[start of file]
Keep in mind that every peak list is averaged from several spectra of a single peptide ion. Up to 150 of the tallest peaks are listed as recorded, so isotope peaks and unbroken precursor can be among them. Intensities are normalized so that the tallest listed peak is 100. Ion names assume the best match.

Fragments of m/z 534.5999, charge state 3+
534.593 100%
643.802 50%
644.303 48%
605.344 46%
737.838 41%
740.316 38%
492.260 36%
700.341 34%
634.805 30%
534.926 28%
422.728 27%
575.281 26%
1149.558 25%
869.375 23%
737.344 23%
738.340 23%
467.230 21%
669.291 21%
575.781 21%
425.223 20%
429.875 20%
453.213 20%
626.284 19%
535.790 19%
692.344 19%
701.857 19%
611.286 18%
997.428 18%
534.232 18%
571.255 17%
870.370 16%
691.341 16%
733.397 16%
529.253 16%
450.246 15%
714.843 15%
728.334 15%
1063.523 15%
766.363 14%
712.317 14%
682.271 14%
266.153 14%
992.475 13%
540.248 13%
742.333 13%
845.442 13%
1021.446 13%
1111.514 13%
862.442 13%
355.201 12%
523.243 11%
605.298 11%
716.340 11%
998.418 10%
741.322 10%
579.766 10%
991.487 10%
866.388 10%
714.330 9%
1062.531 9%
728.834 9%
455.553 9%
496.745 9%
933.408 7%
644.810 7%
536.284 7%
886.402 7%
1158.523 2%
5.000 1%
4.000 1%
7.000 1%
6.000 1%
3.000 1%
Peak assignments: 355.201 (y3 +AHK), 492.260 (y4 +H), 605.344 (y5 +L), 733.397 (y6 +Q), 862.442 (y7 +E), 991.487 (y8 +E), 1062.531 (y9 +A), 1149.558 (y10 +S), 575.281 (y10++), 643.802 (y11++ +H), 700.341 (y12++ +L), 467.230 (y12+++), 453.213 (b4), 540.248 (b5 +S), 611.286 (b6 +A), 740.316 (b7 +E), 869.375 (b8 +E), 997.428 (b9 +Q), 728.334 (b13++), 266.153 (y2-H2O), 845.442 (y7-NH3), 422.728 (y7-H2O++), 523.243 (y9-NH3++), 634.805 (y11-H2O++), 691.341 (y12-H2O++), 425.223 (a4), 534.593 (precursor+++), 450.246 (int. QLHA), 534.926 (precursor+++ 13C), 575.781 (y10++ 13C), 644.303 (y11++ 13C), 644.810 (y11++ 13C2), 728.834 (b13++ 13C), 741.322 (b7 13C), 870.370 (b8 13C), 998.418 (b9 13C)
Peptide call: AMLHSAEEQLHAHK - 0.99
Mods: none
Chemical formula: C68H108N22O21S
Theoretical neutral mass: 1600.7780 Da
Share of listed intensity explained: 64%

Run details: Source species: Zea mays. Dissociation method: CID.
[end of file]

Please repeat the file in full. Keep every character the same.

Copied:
Keep in mind that every peak list is averaged from several spectra of a single peptide ion. Up to 150 of the tallest peaks are listed as recorded, so isotope peaks and unbroken precursor can be among them. Intensities are normalized so that the tallest listed peak is 100. Ion names assume the best match.

Fragments of m/z 534.5999, charge state 3+
534.593 100%
643.802 50%
644.303 48%
605.344 46%
737.838 41%
740.316 38%
492.260 36%
700.341 34%
634.805 30%
534.926 28%
422.728 27%
575.281 26%
1149.558 25%
869.375 23%
737.344 23%
738.340 23%
467.230 21%
669.291 21%
575.781 21%
425.223 20%
429.875 20%
453.213 20%
626.284 19%
535.790 19%
692.344 19%
701.857 19%
611.286 18%
997.428 18%
534.232 18%
571.255 17%
870.370 16%
691.341 16%
733.397 16%
529.253 16%
450.246 15%
714.843 15%
728.334 15%
1063.523 15%
766.363 14%
712.317 14%
682.271 14%
266.153 14%
992.475 13%
540.248 13%
742.333 13%
845.442 13%
1021.446 13%
1111.514 13%
862.442 13%
355.201 12%
523.243 11%
605.298 11%
716.340 11%
998.418 10%
741.322 10%
579.766 10%
991.487 10%
866.388 10%
714.330 9%
1062.531 9%
728.834 9%
455.553 9%
496.745 9%
933.408 7%
644.810 7%
536.284 7%
886.402 7%
1158.523 2%
5.000 1%
4.000 1%
7.000 1%
6.000 1%
3.000 1%
Peak assignments: 355.201 (y3 +AHK), 492.260 (y4 +H), 605.344 (y5 +L), 733.397 (y6 +Q), 862.442 (y7 +E), 991.487 (y8 +E), 1062.531 (y9 +A), 1149.558 (y10 +S), 575.281 (y10++), 643.802 (y11++ +H), 700.341 (y12++ +L), 467.230 (y12+++), 453.213 (b4), 540.248 (b5 +S), 611.286 (b6 +A), 740.316 (b7 +E), 869.375 (b8 +E), 997.428 (b9 +Q), 728.334 (b13++), 266.153 (y2-H2O), 845.442 (y7-NH3), 422.728 (y7-H2O++), 523.243 (y9-NH3++), 634.805 (y11-H2O++), 691.341 (y12-H2O++), 425.223 (a4), 534.593 (precursor+++), 450.246 (int. QLHA), 534.926 (precursor+++ 13C), 575.781 (y10++ 13C), 644.303 (y11++ 13C), 644.810 (y11++ 13C2), 728.834 (b13++ 13C), 741.322 (b7 13C), 870.370 (b8 13C), 998.418 (b9 13C)
Peptide call: AMLHSAEEQLHAHK - 0.99
Mods: none
Chemical formula: C68H108N22O21S
Theoretical neutral mass: 1600.7780 Da
Share of listed intensity explained: 64%

Run details: Source species: Zea mays. Dissociation method: CID.